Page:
The call in the report by Audit Scotland for improvements to medicines management in hospitals has been welcomed by the Association of the British Pharmaceutical Industry (ABPI) Scotland, although it warned that this must not be interpreted as a way of preventing patients from receiving the most modern, innovative medicines.
Audit Scotland's report calls on Scottish NHS boards to improve their control over the amount of money spent on hospital medicine by the improved use of information technology to improve cost effectiveness and reduce the risk of errors. This recommendation is endorsed by the Scottish-based pharmaceutical industry.
"However, it would be quite wrong if this call to improve the efficiency of the system were seen as an excuse to cut spending on modern medicines in the mistaken notion that cost-effective treatment means cheap," said Jim Eadie, Director of ABPI Scotland.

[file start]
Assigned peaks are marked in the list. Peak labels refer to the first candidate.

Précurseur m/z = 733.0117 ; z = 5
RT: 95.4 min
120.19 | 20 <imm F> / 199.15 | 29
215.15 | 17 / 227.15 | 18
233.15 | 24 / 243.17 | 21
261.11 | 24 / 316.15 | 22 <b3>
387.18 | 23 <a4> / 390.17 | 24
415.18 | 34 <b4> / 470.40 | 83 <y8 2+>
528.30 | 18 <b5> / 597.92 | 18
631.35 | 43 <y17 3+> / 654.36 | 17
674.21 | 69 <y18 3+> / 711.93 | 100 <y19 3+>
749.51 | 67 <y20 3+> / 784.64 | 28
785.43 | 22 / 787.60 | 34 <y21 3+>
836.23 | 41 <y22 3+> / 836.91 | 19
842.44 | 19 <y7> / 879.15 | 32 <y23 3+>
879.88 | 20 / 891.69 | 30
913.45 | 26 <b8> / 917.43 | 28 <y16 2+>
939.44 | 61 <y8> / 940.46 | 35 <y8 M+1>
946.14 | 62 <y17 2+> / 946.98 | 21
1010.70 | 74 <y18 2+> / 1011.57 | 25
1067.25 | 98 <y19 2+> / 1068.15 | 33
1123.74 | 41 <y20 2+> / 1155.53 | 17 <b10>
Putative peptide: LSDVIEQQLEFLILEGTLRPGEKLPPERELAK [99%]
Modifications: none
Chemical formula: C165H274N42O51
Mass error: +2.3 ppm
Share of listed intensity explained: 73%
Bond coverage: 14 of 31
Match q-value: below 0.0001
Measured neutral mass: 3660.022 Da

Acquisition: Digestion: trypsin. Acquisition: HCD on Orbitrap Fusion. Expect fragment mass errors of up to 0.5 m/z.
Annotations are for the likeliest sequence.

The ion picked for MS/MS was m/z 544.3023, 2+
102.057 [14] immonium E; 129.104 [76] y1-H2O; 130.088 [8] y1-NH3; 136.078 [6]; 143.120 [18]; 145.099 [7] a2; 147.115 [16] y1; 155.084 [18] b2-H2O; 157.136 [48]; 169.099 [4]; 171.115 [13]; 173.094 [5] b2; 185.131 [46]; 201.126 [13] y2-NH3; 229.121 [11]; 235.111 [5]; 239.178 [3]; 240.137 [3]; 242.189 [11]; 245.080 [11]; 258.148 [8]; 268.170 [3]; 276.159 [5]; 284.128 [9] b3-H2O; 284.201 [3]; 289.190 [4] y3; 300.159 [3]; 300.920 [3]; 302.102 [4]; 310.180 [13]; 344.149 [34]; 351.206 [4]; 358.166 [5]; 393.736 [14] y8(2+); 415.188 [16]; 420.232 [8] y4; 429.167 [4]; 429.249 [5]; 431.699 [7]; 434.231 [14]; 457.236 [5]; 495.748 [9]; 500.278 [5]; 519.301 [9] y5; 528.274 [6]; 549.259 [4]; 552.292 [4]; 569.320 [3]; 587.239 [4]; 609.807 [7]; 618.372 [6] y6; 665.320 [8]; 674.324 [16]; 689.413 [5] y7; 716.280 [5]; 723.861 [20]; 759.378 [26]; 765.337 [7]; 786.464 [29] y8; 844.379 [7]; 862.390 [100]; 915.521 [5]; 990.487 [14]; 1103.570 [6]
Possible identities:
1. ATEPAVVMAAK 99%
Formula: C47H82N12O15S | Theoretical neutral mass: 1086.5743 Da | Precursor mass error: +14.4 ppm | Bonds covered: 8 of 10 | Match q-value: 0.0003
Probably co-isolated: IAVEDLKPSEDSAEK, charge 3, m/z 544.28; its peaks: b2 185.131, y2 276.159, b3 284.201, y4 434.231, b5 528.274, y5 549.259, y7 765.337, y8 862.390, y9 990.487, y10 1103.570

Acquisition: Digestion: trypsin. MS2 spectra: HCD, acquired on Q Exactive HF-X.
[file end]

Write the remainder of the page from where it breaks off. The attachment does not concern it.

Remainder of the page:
"Doctors and clinicians should continue to be free to prescribe in the best interest of their patient, not in the interests of false economy - after all, a medicine that works better and has fewer side-effects is often effectively 'cheaper' than one that costs less.
ABPI Scotland also welcomed the recommendation that NHS staff should have access to current, reliable information and expert advice to make the best use of medicines, particularly in the case of more complex medicines.
"The pharmaceutical industry has an excellent track record of working in partnership with NHSScotland in a wide range of projects aimed at treating patients more effectively. We will be very happy to develop such schemes still further," said Mr Eadie.
Audit Scotland also urged hospitals to take steps to anticipate the cost of new medicines, and this call was endorsed by ABPI Scotland. "We already engage with NHSScotland on 'horizon-scanning' for new products, and the industry would be very happy to discuss how this could be further developed," Mr Eadie said.
For further information, please contact: ABPI Press Office 020 7747 1410